Faces, hands, feet, hair, emotions, memories, thoughts, culture — they all come together in forming one’s identity and a new exhibit of 21 works by contemporary African American and African artists opening Saturday at Baylor University explore the subject in diverse voices.
“Narrative As Reality: Constructing an Identity” looks at what elements get assembled as a person builds an individual story of who she or he is, with works ranging from small paper prints and colored ink drawings to a towering 10-foot-by-15-foot abstract diptych.
The exhibit comes from the personal collection of NFL player Kelvin Beachum, who starred at Mexia High School, and his wife Jessica, a 2011 Baylor University graduate, and follows a similar show at Southern Methodist University, where Kelvin attended college.
That, in fact, opened the door to Baylor’s Martin Museum getting a similar show from the same collection. Jessica contacted the Martin Museum after the SMU exhibit — she couldn’t let SMU one-up her alma mater without her trying, she said — and the Martin was more than willing to host the exhibit, which it will through Nov. 5.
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Collecting and showing art has become a shared passion for the Beachums and their interest dates back as far as their relationship: Their first date was to be a visit to the King Tut exhibition on display at the Dallas Museum of Art, but trouble with her car scrapped that date, she recalled in a recent phone interview from their home in Phoenix.
“Narrative As Reality” groups its works in three galleries, each with a different theme: Power and Process, Identity and Lived Expression. Styles from the 19 artists on display range from figurative to abstract and while paintings predominate, the exhibit includes stained glass, mixed media and prints, all created since 2019.
“There are different methods of art making, but the same story,” observed the show’s curator, Valerie Gillespie, art professor and owner of Dallas’ Pencil and Paper Gallery. Gillespie works with the Beachums on their collection and said winnowing that extensive collection to the 21 pieces in “Narrative As Reality” proved no small task.
The Beachums will attend the opening reception Saturday, which runs from 10 a.m. to 2 p.m. and features children’s activities and curator tours at 10:30 a.m. and 12:30 p.m.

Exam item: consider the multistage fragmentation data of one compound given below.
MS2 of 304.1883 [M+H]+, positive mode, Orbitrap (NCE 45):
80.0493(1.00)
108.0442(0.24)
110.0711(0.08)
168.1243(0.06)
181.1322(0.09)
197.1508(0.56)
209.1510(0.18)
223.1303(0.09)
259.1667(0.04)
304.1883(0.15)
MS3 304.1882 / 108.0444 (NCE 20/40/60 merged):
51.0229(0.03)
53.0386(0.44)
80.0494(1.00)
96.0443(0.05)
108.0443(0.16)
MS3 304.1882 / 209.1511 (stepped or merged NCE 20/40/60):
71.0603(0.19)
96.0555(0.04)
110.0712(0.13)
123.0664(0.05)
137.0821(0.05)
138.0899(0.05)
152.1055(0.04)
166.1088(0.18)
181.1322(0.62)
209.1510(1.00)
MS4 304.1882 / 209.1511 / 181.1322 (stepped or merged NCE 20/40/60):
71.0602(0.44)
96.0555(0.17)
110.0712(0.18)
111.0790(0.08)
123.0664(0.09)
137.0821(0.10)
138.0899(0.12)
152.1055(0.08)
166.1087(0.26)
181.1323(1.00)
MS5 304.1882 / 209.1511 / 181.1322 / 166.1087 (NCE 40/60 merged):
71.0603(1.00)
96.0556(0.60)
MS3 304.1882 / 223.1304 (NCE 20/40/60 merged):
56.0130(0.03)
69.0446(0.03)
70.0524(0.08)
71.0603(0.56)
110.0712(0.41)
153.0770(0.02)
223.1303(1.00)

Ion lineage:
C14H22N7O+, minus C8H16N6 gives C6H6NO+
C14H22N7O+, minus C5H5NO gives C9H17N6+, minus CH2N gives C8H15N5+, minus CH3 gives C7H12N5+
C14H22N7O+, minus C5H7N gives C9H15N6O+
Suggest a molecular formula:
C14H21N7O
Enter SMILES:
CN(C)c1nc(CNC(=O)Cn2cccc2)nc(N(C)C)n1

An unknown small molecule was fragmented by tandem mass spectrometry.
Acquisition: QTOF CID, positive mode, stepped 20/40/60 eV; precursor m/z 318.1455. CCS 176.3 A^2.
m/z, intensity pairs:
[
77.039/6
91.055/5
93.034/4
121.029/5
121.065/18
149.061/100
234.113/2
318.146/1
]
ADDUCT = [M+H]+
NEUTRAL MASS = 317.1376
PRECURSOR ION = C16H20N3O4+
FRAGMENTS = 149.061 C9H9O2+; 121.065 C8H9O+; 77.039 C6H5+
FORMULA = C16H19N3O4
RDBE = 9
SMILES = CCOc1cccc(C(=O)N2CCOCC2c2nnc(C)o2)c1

The show is dotted with striking pieces, including Mario Moore’s detailed, autobiographical still life “Vanitas: The Fight”; Marcellina Akpojotor’s portraits of young people made from crumpled fabric pieces; Alexis Peskine’s “Filhos de Oxala,” nails hammered into the shape of a face and one of Jessica’s favorites; Nelson Makamo’s 10-foot-long painting “DIJO”; Sonya Clark’s scalplike “Cotton with Hair”; and “Yellow Bone,” Athi-Patra Ruga’s stained glass panel with vibrant red and yellow, and Kelvin’s favorite.
The exhibit’s dominant work, however, is Vaughn Spann’s enormous 10-foot-by-15-foot abstract “Fleeting Memories and Lasting Moments,” a work that Jessica admits is too large to display at their house and is kept at the Phoenix Art Museum.
Gillespie praised the Beachums for providing young artists a remarkable platform in the exhibits from their collection. “It’s rare for artists so young to be in a museum collected in their career,” she observed. The couple also make a point of meeting and visiting with the artists whose works they buy whenever possible.
None of the works in “Narrative As Reality” were commissioned by the Beachums, but viewed and purchased in galleries. That’s part of the fun, Jessica said, although the couple often has to restrain themselves from spending too much on such visits. “It can be addicting,” she laughed.
Jessica grew up visiting museums and galleries in the Dallas area, but said most of the shows she saw at the Martin Museum while studying sociology at Baylor were for class assignments or credit.
There’s a thread of Black expression and meaning running through “Narrative As Reality,” but the Beachums’ collection represents artists of varied ethnicities and cultures.
What’s important to her and her husband, and the reason they put part of their collection on public display, are the conversations and learning that art can spark. “I hope (exhibit visitors) realize art is for everyone,” she said. “Everybody is welcome. It’s free so bring the children.”